The Promise Is To You, Your Children And To Them Far Off
The Hebrew term for donkey in this passage is the same one used in the Zech 9:9 passage (see below). The donkey is considered an unclean animal and is a type of the Gentile (non-Jewish) nations. Although Israel was chosen to be the carrier of God's Law and the nation through which the Saviour would come, He has always intended to pour out His blessings on all nations! Consider His promise to Israel in Gen. 26:3-4, "...and in thy seed shall all the nations of the earth be blessed".
The King in Jacob's prophecy has a donkey and a colt bound to Him (the Vine). In the Triumphal Entry, these animals will be included. Special effort is made (Matt 2:12) to ensure that they are part of the processional. Why? Jesus is Israel's Messiah, but He came to die for all men (2 Cor 5:15) and to break down the wall between us (Ephesians 2:14-19). The Gentiles have been grafted into the tree that represents the nation of Israel (Romans 11:13-19). God created all nations and the fact that the Gentiles would recognize, come and worship Him, is predicted throughout scripture (e.g. Psalms 68:8-10)., Jesus riding on a donkey was a powerful living parable carrying a message for the ages (Acts 2:38-40).
A More Sure Word Of Prophecy (2 Pet 1:19-21)
Prophecy is God's way of letting us know that He alone is the author of the scriptures. Long before the Triumphal Entry, God inspired His prophets to give us a "parable" that could be deciphered by the diligent. He declares the end from the beginning (read Isiah 46:9-10). The more that we contemplate these "parables" in the light of related Bible passages, the clearer they will become.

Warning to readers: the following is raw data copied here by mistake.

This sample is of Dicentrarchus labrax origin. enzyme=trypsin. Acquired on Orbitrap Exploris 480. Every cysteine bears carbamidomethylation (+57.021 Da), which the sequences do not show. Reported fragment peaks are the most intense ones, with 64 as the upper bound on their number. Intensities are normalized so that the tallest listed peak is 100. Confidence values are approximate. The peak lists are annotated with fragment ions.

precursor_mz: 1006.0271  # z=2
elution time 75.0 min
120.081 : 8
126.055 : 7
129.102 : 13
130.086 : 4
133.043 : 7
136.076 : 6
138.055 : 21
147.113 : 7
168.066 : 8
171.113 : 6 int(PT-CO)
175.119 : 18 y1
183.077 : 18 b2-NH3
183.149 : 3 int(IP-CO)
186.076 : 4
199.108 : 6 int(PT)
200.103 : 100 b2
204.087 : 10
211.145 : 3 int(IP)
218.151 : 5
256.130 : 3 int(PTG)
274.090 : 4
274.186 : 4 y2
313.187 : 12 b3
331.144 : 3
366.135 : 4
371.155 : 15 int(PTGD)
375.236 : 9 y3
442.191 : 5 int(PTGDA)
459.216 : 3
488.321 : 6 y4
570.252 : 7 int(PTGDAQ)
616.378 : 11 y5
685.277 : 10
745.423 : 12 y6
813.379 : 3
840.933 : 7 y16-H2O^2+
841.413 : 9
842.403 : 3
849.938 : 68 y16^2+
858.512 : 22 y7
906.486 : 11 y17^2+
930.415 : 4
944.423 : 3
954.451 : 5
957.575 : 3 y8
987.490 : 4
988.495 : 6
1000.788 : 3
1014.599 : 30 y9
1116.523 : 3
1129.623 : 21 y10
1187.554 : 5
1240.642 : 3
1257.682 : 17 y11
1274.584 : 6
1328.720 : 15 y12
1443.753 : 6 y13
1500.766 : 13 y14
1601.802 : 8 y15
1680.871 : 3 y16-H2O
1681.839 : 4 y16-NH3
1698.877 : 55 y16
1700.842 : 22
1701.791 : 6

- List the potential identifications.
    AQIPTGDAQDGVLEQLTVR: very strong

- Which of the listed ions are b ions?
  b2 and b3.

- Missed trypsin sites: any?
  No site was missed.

Zechariah Predicts The Triumphal Entry
Zechariah 9:9 is another amazing prophecy of the Triumphal Entry. This passage was written over 500 years before Jesus' ride into Jerusalem. Here we see a call for the people to rejoice and shout triumphantly. Why? The Messiah is presenting himself openly as Israel's King.
It is important to note that He is NOT coming as a warrior, but humbly on a colt, bringing salvation to his people. Jesus literally fulfills Zechariah's prophecy to the letter.
Again, we see God's fingerprint on the scriptures. Jesus did not ride the donkey because the journey was long or because He was tired. Every Old Testament prophecy concerning Him had to be fulfilled precisely. Matthew confirms Jesus' intent in Matt 21:3-5. The Triumphal Entry was a signal to those who treasured God's word that their Messiah and King had arrived!
This Is The End Of Part I
In Part II of this article, we will learn that Jesus rode into Jerusalem on the exact day that was predicted by the prophet Daniel. We will also explore why Jesus wept over Jerusalem and why Israel did not know that it was time for their Messiah to appear.
References, Questions and Commentary
There is more treasure to be found! The Power in the Parable is released into our lives as we meditate in His word and dig for the jewels that have been hidden for us to discover. We have provided related articles and videos in the 'More Links' section below. We also encourage you to participate in the discussions located in the Comments area below. This section contains challenging questions about this topic. You can post answers as well as your own commentary. You can also rate the posts. Our staff moderates all posts and will address them where appropriate. Note that posts that are off-topic or not respectful or may be deleted.
Why Would A King Ride A Donkey?This article explores why Kings ride donkeys. It focuses on the power and promise of a king to bring peace. It also lists prophecies of the coming Prince of Peace.